Malaysia, once again, is on the map after the May 9 incident when we voted to allow our youngsters to experience what the rule of Bapa Pemodenan feels like first-hand.
The highlight of the aftermath must be the flabbergasting haul of 284 boxes of luxury handbags confiscated by police last week.
As Malaysians watched live broadcasts of the proceedings until the wee hours, the question hanging in the air must have been this: Will this land us in the Guinness World Records for the largest single collection of Hermes Birkin handbags in the world?
It is an important question since we love our records. As they say, you either go big or go home. Or at least to a vacation home in Indonesia for a couple of days. Just be sure to first pay your PTPTN loan or income tax arrears.
Now, whether we can make this collection count in Guinness’ eyes depends on how many of those boxes are in fact Hermès Birkin handbags.
That said, we are up against stiff competition. And it is surprisingly close to home.
Reports say Singaporean socialite Jamie Chua boasts over 200 Hermès Birkin bags worth at least £1.6 million (approximately US$2.1 million).
So that’s the number to beat, my fellow kiasu Malaysians.
There are a number of lessons to be learnt from this. One is the danger of concentration risk.
The confiscation of the handbags portends turbulent times ahead for the regional luxury segment as a significant portion of the demand had been wiped out overnight by ink-stained fingers.
So now, purveyors of luxury items will have to restrategise and diversify the customer base to more than one person.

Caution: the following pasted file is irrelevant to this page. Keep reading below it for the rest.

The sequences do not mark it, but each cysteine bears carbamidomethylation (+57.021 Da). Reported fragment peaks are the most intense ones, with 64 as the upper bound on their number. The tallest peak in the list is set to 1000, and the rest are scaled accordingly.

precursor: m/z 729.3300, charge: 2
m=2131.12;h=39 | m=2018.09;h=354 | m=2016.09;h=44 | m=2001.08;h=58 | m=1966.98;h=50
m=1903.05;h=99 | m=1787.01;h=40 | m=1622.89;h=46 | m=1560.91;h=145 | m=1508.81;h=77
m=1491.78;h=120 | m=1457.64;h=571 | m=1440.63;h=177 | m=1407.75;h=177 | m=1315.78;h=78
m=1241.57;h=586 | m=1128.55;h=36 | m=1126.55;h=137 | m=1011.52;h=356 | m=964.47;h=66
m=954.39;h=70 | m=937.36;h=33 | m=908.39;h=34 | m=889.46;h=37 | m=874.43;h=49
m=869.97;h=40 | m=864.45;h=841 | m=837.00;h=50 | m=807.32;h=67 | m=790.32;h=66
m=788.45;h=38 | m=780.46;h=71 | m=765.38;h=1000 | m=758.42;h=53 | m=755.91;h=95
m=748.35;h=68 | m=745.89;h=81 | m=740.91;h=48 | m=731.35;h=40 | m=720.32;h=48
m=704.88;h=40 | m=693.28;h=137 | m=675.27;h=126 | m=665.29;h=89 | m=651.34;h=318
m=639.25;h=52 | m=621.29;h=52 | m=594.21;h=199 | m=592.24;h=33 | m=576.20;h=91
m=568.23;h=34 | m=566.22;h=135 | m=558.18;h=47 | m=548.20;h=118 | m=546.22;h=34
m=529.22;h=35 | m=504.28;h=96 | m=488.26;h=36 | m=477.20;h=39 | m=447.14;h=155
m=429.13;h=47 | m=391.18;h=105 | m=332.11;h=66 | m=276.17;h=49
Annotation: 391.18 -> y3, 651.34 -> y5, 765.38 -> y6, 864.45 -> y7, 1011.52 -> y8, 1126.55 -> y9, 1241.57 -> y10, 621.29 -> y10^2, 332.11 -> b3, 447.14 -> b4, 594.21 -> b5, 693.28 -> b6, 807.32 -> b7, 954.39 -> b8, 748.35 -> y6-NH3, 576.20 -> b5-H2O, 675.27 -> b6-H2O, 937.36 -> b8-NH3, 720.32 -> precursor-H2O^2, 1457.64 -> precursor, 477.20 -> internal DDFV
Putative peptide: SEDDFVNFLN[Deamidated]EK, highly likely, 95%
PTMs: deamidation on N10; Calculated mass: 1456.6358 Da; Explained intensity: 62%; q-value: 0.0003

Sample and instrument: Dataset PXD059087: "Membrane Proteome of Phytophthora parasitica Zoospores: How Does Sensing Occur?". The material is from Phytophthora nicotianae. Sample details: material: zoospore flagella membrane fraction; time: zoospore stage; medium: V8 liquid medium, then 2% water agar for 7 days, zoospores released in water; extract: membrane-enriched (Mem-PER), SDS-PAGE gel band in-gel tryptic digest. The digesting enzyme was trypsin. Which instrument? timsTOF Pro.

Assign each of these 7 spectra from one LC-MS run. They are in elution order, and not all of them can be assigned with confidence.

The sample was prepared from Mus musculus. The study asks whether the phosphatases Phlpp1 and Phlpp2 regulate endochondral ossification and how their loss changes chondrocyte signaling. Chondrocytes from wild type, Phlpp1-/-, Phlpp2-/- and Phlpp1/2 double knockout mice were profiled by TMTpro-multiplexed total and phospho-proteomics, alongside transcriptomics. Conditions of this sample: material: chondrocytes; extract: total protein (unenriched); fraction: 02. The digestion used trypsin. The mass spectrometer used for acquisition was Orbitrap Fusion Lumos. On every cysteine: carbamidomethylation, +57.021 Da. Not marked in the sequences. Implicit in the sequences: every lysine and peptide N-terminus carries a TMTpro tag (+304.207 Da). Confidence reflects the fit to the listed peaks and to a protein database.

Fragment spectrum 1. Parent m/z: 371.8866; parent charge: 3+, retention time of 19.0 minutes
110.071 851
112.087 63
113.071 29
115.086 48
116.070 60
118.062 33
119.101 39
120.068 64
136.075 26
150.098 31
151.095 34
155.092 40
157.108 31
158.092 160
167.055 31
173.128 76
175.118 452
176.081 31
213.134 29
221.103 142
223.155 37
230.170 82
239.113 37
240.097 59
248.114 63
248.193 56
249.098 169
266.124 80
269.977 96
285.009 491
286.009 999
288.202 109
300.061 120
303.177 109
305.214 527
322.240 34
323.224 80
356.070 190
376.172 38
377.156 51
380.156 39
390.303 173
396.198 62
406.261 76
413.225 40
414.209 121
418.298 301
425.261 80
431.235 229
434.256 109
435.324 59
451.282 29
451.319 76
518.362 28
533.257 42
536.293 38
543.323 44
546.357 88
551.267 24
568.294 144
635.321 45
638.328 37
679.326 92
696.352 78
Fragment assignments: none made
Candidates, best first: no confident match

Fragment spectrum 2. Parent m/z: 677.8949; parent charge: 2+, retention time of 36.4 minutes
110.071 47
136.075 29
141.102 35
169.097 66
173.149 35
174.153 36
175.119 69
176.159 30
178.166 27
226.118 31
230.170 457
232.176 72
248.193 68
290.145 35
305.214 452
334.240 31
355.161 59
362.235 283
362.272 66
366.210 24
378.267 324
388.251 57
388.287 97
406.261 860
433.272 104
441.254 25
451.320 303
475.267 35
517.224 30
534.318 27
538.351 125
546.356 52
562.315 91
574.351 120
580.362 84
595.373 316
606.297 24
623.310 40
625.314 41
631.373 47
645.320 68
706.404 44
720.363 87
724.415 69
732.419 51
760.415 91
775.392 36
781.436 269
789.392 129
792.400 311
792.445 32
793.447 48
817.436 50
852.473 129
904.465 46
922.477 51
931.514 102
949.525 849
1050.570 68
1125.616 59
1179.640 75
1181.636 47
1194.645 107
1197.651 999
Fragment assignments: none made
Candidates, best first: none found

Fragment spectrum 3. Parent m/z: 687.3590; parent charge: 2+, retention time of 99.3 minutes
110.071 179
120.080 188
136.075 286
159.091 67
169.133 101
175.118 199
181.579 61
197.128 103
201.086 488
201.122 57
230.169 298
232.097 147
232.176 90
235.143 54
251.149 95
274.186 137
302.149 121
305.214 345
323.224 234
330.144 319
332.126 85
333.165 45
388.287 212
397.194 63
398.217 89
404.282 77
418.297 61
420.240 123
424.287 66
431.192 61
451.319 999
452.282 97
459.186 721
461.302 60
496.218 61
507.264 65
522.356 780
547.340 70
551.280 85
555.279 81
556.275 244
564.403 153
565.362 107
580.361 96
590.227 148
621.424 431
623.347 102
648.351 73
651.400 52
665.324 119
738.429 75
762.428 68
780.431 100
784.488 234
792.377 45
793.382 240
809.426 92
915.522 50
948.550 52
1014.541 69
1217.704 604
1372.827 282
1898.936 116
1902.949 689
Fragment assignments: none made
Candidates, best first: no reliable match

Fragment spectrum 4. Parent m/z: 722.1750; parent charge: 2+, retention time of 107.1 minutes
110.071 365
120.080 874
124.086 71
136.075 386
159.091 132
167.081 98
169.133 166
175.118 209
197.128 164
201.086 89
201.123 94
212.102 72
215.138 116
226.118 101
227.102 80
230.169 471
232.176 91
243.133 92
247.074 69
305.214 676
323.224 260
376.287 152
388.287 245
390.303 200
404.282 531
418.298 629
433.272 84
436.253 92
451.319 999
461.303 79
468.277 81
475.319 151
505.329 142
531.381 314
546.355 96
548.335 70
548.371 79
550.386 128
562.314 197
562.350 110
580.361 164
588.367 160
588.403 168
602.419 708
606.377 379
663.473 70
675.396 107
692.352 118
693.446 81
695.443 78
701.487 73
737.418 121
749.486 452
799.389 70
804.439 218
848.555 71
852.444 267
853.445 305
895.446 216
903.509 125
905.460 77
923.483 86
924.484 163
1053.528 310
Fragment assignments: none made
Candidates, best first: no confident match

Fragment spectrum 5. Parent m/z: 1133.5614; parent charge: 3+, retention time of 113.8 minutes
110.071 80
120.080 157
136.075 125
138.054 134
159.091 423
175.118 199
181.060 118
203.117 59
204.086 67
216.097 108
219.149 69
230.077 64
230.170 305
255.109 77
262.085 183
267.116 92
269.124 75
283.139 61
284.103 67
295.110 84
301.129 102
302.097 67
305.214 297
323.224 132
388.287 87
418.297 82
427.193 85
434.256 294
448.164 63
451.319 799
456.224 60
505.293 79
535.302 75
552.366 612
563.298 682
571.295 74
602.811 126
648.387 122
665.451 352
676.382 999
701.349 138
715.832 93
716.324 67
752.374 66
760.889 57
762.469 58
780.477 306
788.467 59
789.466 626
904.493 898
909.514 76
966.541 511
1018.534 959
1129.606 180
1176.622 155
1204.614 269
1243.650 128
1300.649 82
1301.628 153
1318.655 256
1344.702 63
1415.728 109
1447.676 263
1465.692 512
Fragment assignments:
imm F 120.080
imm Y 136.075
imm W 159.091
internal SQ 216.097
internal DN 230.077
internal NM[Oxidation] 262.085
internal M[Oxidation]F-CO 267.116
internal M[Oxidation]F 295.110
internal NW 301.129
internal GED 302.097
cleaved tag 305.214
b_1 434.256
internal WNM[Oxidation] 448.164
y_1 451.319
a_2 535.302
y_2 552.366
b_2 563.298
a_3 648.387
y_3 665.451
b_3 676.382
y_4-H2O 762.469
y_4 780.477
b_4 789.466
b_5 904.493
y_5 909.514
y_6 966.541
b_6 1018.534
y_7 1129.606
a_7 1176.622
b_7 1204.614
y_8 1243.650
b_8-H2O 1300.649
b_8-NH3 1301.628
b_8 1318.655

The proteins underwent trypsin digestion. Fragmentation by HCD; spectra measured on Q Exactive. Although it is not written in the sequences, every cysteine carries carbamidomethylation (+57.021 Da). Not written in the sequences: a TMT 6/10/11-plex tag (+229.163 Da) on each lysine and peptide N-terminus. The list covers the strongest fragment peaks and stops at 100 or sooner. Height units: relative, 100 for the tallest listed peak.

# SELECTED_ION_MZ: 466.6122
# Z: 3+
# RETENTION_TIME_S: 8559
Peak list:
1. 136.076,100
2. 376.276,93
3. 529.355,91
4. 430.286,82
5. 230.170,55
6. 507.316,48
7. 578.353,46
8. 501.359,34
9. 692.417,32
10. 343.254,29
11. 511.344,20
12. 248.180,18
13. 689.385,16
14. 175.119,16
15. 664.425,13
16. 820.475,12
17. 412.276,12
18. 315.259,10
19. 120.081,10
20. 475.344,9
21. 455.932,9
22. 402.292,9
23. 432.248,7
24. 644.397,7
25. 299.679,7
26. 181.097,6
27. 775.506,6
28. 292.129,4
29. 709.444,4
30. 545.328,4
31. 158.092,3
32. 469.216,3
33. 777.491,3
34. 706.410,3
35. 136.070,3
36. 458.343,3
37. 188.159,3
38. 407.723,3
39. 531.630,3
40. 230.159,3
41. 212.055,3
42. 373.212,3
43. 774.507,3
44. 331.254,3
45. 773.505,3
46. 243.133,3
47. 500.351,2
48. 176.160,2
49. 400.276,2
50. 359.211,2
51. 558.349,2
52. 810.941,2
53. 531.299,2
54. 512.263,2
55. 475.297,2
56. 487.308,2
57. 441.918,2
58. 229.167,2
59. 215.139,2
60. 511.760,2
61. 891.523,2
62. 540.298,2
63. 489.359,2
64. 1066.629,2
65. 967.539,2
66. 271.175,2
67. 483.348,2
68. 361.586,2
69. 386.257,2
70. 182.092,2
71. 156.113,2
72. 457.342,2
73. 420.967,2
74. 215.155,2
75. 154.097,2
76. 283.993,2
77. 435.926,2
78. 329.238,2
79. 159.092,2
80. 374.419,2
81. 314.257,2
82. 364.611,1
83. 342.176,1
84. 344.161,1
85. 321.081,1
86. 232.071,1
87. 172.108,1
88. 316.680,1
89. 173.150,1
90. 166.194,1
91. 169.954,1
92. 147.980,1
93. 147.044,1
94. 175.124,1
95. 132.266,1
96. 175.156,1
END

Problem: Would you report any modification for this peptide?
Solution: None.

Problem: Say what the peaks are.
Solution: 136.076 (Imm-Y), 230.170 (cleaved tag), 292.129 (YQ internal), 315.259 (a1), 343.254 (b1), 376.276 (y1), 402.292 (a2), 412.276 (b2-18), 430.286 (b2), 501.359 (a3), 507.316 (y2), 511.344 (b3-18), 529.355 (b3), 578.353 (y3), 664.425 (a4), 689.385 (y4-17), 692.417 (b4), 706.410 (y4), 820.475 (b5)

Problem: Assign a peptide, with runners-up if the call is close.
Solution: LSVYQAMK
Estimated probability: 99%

The temptation will be strong to go into the affordable segment to drive sales, much like our property developers have done.
On the other hand, there could also be a silver lining — the police raids have unearthed how far the possibilities could go.
This may inspire an upward correction in luxury consumption levels among the wealthy elite across the region who may now realise that they may have been short-changed by their tycoon spouses.
The other lesson is on value investing.
In a 2016 study, luxury handbag marketplace Baghunter found that the Birkin had outperformed both gold and the S&P500 over the past 35 years. Over that period, holding a Birkin bag would have yielded a 14.2% return.
On the other hand, stocks would have yielded 11.66% nominal average return (represented by the S&P 500) while gold’s average annual return was just 1.9%.
So, while you may wonder why any woman would need so many Birkin handbags, it is, in fact, a financially sound hobby.
Of course, the caveat is that you need a lot of upfront capital outlay for a very illiquid asset that could be damaged if you spilt your coffee.
In any case, the confiscation of the 284 boxes will come in handy for Malaysia’s fiscal position, given the zero-rating of GST.
Again, this depends on how many Birkins there are in the boxes.
As Birkins are technically a better investment asset class than gold, liquidating the collection may yield a small fortune for public coffers. That said, this process requires delicate handling.
Auctioning too many too quickly may end up flooding the used Birkin market and result in downward pressure on prices.
Therefore the Team of Eminent Persons may be forced to create a special sub-committee to manage the liquidation process. Given the unique nature of the assets to be liquidated, however, the sub-committee may require unique skill sets.
Among others, it should be led by someone with knowledge of the commodities market, financial and currency nuances as well as decades-long first-hand experience in using handbags.
Do we have anyone like that in the Council of Elders?
Disclaimer: This article is neither a commentary nor criticism. The writer is not responsible for the reader’s assumptions. So take it with a pinch of salt (unless you are fasting).